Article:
Uptravi (selexipag) delays the progression of pulmonary arterial hypertension in people with PAH that is associated with connective tissue diseases, including lupus, a Phase 3 clinical trial shows.
Patients also tolerate Uptravi well, researchers said. PAH associated with connective tissue disease is also known as PAH-CTD, and PAH associated with lupus as PAH-SLE.
The study, “Selexipag for the treatment of connective tissue disease-associated pulmonary arterial hypertension,” was published in the European Respiratory Journal.
Uptravi, made by Actelion, is an approved treatment for PAH. The prostacyclin receptor agonist works by activating the prostacyclin receptor, which widens blood vessels. The widening reduces blood pressure and improves pulmonary circulation.
PAH can arise as a complication of CTD, which includes multiple diseases such as systemic sclerosis (SSc) and lupus. Studies have shown that patients with PAH-CTD have worse outcomes than patients with idiopathic PAH — or PAH that stems from an unknown cause. That’s because the underlying cause of PAH-CTD can interfere with treatment response and outcome.
Actelion conducted the GRIPHON clinical trial (NCT01106014) to see how patients with either PAH-CTD or idiopathic PAH would respond to Uptravi.
The trial covered 334 patients with PAH-CTD. One hundred seventy had PAH-SSc, 82 PAH-SLE, and 82 another kind of CTD or a mixed form. It was the largest population of patients with PAH-CTD ever studied.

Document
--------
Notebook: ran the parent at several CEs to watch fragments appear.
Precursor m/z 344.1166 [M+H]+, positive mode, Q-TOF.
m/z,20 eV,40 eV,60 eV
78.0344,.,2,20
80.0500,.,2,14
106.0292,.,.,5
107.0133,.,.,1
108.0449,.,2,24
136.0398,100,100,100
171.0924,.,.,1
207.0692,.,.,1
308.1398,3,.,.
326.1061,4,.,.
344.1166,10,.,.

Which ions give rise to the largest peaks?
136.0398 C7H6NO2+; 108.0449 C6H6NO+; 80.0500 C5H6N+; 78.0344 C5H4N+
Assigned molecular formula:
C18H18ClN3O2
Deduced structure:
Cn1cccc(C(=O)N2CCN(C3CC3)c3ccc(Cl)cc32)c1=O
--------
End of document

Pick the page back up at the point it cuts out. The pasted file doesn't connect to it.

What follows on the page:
The demographics of the PAH-CTD patients were different from the rest of the GRIPHON population. The CTD subgroup was slightly older, with a higher ratio of women and a shorter time since diagnosis.
Among the CTD subtypes, PAH-SSc patients were more impaired at the start of the study and experienced a more progressive disease course, while PAH-SLE patients were less impaired and experienced a slower disease course.
Uptravi decreased by 41 percent the risk of PAH-CTD patients having their disease worsen or dying, compared with a placebo, researchers said. The improvement was not associated with the kind of PAH therapy that patients were taking before the trial started, or the subtype of CTD.
There was no difference between the proportions of all GRIPHON patients in the low-dose, medium-dose, or high-dose groups and the proportions of the PAH-CTD patients in each of the groups. This indicated that PAH-CTD patients tolerated each dose as well as the overall population did.
Another factor the study analyzed was Uptravi’s effect on the distance patients could walk in six minutes. It was similar between patients with PAH-CTD and the overall GRIPHON population.
Among CTD subgroups, PAH-SSc patients in the placebo group experienced greater deterioration because musculoskeletal development is a key part of the pathogenesis of SSc. Uptravi improved the musculoskeletal performance of people with PAH-SLE, while the performance of those on a placebo remained the same. This was an important finding because little data is available on PAH-SLE patients.
Adverse events in the study were related to the prostacyclin pathway and were known side effects of Uptravi treatment.
“In our study, selexipag treatment was well tolerated and delayed the progression of PAH irrespective of CTD subtype and baseline PAH therapy. These data support the use of multiple PAH therapies when treating patients with PAH-CTD and emphasise that this treatment strategy can yield benefits in a population who had previously been considered difficult to treat,” the authors concluded.